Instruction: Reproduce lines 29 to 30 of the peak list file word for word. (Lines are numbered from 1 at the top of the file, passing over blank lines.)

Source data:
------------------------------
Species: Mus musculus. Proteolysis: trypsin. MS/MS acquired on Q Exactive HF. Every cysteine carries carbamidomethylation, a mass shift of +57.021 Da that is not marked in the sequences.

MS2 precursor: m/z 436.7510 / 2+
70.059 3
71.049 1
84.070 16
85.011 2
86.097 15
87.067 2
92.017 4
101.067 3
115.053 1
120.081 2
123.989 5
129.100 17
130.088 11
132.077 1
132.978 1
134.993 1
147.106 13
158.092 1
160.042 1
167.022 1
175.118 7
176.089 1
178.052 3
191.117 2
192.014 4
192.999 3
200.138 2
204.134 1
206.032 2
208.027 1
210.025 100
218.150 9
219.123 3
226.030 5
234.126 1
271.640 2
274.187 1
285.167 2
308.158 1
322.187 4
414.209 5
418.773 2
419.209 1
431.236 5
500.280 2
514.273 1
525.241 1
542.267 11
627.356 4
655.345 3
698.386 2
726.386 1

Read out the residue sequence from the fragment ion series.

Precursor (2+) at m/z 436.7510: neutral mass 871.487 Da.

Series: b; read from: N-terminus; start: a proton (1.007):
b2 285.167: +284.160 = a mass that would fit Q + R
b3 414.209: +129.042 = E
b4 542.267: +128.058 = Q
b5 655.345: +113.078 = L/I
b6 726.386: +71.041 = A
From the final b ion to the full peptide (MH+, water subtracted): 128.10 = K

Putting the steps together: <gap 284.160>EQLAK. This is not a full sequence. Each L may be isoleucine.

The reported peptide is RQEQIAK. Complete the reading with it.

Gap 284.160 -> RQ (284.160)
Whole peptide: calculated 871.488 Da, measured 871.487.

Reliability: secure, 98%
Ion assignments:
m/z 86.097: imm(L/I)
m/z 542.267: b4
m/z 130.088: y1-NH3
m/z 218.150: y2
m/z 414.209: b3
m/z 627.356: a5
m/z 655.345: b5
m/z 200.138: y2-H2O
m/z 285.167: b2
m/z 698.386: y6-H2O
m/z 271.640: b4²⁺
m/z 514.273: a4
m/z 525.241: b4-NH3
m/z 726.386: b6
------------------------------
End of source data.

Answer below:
200.138 2
204.134 1